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Cyprus Economy

Cyprus finance minister quits, cabinet reshuffle on Monday

16 March, 2012

 * ECB's Orphanides loses ally; Government denies rift * 

Cyprus finance minister Kikis Kazamias resigned for health reasons on Friday, just eight months after he was appointed in the previous cabinet reshuffle.
The announcement means Central Bank Governor and ECB Governing Council member Athanasios Orphanides has lost a key ally in the Cypriot government that has continuously undermined him and is now unlikely to be reappointed next month.
A government spokesman said President Demetris Christofias will announce a limited cabinet reshuffle on Monday, March 19, but denied reports that Kazamias was resigning because of disagreements with the president.
Newspapers reported Kazamias was bowing out partly because of his health, but also because of the president's refusal to re-appoint Orphanides at the helm of the central bank for another five years when his term ends on April 30. Several names have been touted for the post, with the government leaning towards Panicos Demetriades, a professor of financial economics at the University of Leicester and considered by some as a euro-skeptic.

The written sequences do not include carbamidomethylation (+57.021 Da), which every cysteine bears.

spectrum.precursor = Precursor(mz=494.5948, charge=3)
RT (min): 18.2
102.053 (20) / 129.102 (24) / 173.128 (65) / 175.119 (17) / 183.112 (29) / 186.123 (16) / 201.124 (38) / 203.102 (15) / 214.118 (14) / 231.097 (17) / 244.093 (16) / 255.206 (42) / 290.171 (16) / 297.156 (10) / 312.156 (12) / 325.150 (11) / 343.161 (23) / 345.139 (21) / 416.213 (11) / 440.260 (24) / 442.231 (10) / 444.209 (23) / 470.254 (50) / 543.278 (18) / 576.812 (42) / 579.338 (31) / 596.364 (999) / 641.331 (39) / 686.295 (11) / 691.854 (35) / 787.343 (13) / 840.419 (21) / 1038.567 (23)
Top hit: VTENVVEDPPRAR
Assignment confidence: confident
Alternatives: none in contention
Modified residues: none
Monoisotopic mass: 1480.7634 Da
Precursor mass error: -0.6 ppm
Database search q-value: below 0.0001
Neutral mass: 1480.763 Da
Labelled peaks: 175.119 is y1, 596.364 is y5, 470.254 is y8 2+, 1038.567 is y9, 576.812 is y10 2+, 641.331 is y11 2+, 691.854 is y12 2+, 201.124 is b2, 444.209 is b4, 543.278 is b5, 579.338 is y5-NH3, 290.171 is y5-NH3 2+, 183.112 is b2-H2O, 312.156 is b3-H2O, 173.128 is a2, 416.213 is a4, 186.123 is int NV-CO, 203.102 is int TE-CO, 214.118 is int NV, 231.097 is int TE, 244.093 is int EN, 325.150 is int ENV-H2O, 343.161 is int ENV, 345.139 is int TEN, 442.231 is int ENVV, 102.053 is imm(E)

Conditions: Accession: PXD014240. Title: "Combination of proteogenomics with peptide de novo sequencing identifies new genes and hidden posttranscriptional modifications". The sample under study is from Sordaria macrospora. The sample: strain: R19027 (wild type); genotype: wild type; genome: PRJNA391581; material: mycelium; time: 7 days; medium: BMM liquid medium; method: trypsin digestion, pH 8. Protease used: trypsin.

Vassos Sharly, a former deputy CEO at Bank of Cyprus or Phidias Pelides, the former CEO of audit firm PwC and current Chamber of Commerce president are reported to be in the loop as replacements at the finance ministry.
A member and former MP of the ruling communist AKEL party, Kazamias was appointed in August 2011, when Cyprus was on the brink of an economic meltdown after a munitions disaster prompted the collapse of the governing coalition.
He helped mend frayed relations of the government with Orphanides, whom some government officials blame for the heavy exposure of Cypriot banks to Greek debt.
The exposure is cited as a key factor in repeated ratings downgrades, and now two of the world's three ratings agencies class Cypriot sovereign debt as junk.
Central Bank sources say Orphanides had warned banks about their exposure to high-yielding sovereign debt on several occasions, but had been ignored by government officials.
Another candidate for the finance ministry would have been current Trade Minister Praxoulla Antoniadou, but a news site suggested she would be sidelined in a reshuffle because of the way she handled the recent discovery and management of the island’s offshore natural gas resources.
In such a case, Interior Minister Neoclis Sylikiotis would probably move to the Ministry of Commerce and Industry, while his post could be taken over by former Nicosia Mayor Eleni Mavrou who failed to get re-elected last December.